Articles Posted in General Information on Criminal Law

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The issue of getting a fair and impartial judge to hear your case is obviously important in every case. However, what can you do when you think the judge is prejudiced against you and your case? You could file a challenge to the judge pursuant to the Code of Civil Procedure section 170.6. A 170.6 petition allows you a one time per case ability to disallow the judge who has been assigned to the case from hearing it.  You do not have to prove bias on the part of the judge but you must file it upon hearing who the judge is.  Once you agree to have that judge hear the case you have given up your right to have the judge removed because of the 170.6 petition.   Once the time passes for your 170.6 motion, the only recourse is to file a Motion to Recuse, to remove the judge from your case. Recusing a judge is a serious matter, as it involves the removal of a judicial officer from a case due to a potential conflict of interest or bias. Recusing a judge is a legal mechanism designed to ensure that the administration of justice is fair and unbiased. In California, the primary grounds for recusing a judge can be broadly categorized into two main categories: statutory grounds (Code of Civil Procedure sections 170-170.9) and ethical considerations.

Statutory Grounds:

1. Bias or Prejudice: One of the primary statutory grounds for recusing a judge in California is the presence of bias or prejudice that might reasonably lead a party to believe they will not receive a fair trial. This can be demonstrated through the judge’s prior actions, statements, or behavior that suggests a predisposition against a party.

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In the summer of 2017, a minor, “Joe,” was sitting in a car directly behind his friend’s Infiniti. When the group in front of Joe saw a member from a rival gang cross the street, they stopped their Infiniti. One of Joe’s friends exited the Infiniti and shot the rival gang member. In the weeks to follow, the police recorded a conversation between Joe and a friend, where Joe said, “everybody touched that gun (from the shooting).”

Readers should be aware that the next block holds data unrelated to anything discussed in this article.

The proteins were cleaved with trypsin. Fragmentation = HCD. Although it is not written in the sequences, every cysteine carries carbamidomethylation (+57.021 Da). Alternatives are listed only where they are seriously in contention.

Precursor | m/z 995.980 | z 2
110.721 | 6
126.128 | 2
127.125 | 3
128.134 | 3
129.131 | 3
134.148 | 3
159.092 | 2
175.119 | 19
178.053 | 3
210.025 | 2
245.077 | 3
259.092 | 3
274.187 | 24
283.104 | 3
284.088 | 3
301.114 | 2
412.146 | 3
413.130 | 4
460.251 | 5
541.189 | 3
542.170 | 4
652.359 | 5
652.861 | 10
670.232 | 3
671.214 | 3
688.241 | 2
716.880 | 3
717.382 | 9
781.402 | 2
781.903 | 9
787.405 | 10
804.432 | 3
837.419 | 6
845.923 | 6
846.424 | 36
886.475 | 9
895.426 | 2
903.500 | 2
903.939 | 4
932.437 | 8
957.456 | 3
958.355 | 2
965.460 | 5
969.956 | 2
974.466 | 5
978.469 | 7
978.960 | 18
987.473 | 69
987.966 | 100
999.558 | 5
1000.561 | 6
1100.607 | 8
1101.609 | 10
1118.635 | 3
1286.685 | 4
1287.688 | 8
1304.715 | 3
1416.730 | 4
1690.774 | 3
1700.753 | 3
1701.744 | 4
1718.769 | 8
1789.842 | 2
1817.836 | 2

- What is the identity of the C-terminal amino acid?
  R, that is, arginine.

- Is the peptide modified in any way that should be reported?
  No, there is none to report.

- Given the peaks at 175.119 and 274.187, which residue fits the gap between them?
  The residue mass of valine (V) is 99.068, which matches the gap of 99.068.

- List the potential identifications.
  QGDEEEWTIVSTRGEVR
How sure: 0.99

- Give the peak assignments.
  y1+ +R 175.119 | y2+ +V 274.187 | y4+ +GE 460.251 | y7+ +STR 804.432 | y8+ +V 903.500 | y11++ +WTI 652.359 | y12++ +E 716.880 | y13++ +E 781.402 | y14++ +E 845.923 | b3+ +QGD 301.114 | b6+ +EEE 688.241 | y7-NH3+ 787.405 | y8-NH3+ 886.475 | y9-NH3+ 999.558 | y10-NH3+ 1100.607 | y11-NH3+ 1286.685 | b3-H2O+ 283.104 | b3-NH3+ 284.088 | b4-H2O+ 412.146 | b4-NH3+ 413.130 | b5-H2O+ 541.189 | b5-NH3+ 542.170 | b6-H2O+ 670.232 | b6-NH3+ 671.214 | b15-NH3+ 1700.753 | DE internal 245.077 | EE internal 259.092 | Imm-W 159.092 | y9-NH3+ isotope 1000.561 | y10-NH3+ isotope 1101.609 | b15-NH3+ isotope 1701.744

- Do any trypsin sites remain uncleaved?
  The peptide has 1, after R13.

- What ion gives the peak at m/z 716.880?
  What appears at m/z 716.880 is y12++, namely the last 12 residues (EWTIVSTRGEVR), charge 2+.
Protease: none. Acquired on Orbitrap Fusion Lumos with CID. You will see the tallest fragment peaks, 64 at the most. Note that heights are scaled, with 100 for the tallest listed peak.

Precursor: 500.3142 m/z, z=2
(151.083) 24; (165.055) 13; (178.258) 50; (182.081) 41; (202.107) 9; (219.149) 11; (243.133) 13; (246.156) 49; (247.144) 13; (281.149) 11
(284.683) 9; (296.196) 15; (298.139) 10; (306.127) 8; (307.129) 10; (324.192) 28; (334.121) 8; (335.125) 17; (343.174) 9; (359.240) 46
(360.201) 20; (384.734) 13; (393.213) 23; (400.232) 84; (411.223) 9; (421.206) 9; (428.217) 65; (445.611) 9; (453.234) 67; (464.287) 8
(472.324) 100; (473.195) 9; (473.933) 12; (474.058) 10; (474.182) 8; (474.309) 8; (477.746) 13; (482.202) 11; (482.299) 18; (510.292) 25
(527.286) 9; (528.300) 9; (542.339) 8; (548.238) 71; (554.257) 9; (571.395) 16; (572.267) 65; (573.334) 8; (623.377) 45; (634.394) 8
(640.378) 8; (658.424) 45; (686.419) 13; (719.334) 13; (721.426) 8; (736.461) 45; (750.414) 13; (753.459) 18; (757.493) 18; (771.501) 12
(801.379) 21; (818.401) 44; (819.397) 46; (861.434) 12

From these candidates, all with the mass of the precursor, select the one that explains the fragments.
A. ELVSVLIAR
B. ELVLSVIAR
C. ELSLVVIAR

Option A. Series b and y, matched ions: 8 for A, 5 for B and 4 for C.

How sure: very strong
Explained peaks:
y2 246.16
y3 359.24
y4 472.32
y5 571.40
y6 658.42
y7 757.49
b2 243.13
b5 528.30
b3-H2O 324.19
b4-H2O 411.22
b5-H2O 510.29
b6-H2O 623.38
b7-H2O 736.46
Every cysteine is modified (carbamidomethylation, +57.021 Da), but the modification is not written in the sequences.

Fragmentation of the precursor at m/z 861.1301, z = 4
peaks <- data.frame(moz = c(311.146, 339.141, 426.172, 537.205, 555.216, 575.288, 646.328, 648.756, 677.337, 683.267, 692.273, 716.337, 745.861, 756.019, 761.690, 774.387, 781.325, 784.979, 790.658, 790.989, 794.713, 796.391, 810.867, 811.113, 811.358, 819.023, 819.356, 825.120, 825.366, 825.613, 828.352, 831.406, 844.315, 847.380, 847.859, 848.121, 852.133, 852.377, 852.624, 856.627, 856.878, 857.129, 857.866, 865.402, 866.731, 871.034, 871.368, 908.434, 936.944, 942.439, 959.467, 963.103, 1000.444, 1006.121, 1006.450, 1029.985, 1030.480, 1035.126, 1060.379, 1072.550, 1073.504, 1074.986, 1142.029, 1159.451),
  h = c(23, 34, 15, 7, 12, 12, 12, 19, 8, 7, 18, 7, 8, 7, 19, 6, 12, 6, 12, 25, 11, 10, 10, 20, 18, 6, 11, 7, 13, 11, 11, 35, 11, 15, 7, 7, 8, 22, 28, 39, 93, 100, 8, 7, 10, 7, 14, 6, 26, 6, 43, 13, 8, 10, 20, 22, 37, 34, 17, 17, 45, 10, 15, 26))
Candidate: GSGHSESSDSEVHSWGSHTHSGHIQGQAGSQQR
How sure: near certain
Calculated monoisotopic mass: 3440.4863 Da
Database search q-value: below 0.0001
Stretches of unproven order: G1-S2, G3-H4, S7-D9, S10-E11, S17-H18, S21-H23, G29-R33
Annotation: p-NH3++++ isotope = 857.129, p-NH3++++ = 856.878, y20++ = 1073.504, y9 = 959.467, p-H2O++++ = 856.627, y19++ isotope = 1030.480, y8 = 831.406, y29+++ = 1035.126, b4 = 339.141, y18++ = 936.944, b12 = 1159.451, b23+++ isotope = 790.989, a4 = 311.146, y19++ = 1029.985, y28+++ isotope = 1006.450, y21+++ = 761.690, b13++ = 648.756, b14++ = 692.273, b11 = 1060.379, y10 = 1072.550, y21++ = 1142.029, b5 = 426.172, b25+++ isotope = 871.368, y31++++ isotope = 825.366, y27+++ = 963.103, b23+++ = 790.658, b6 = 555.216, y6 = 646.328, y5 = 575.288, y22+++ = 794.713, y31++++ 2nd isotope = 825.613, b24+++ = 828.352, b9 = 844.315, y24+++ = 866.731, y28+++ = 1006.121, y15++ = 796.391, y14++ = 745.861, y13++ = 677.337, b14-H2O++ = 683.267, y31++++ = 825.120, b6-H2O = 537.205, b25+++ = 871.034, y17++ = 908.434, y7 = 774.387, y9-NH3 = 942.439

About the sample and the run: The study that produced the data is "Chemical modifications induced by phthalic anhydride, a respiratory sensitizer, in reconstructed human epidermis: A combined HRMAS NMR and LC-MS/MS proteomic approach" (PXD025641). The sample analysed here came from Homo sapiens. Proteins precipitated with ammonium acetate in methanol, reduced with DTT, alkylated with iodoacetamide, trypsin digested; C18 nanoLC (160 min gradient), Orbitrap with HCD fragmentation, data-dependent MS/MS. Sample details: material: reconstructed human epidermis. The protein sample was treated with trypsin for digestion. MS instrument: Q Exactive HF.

With this information, a prosecutor charged Joe with possession of a concealed firearm. Three reasons led to this charge: (1) Joe’s statement about touching the gun; (2) Joe was close to the weapon when the shooting took place; (3) Joe knew about the gun before the shooting. These three facts were enough to convict Joe of possession of a concealed firearm.

In an effort to bolster their case, the prosecution used a jailhouse informant.  Joe’s friends told the jailhouse informant that Joe had no connection to the gun. Additionally, his fingerprints and DNA were not found on the gun. No matter the lack of solid evidence, the prosecution was determined to try to get a conviction.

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John Christiana was a California resident who had a long history of schizophrenia-related symptoms. Throughout his life, he also committed many crimes in the central region of California. In September 2008, for example, the state charged Christiana with grand theft, vandalism, and unlawful possession of a firearm. Then, in April of 2009, the state charged him with arson for starting a fire at the Schulman Grove Visitor Center in Bristlecone Pine Forest. At a trial for these crimes, four medical professionals evaluated his competence. All four noted that Christiana might have schizophrenia or a paranoid version of it, and three professionals determined him too incompetent to stand trial. With antipsychotic medication Christiana would be competent to stand trial.   The trial judge ordered Christiana to take the antipsychotic medication, but he refused to follow the order.

In California, the State has the right to administer antipsychotic medication when a defendant’s psychosis interferes with a trial. Sell v United States, a Supreme Court case, allowed states to medicate individuals too incompetent to stand trial. In Sell, the Court established a four-factor criteria that all states must follow: (1) Is the crime considered serious? (2) Will antipsychotic medication restore competency? (3) Are there less intrusive methods for restoring competency? (4) Would the drug produce serious side effects?

When Christiana appealed the judge’s order, the appeals court determined his Constitutional Right to Due Process had been violated even though he had refused to take any medication.  The Appellate Court found that the Sell factors 2 and 4 were not met. The experts had failed to  recommend a specific antipsychotic medication and further failed to consider what side effects would result from taking it.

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If the state deports a key witness in your trial, your case could be dismissed. Two cases, People v Torres and People v Roldan, outline when this might happen.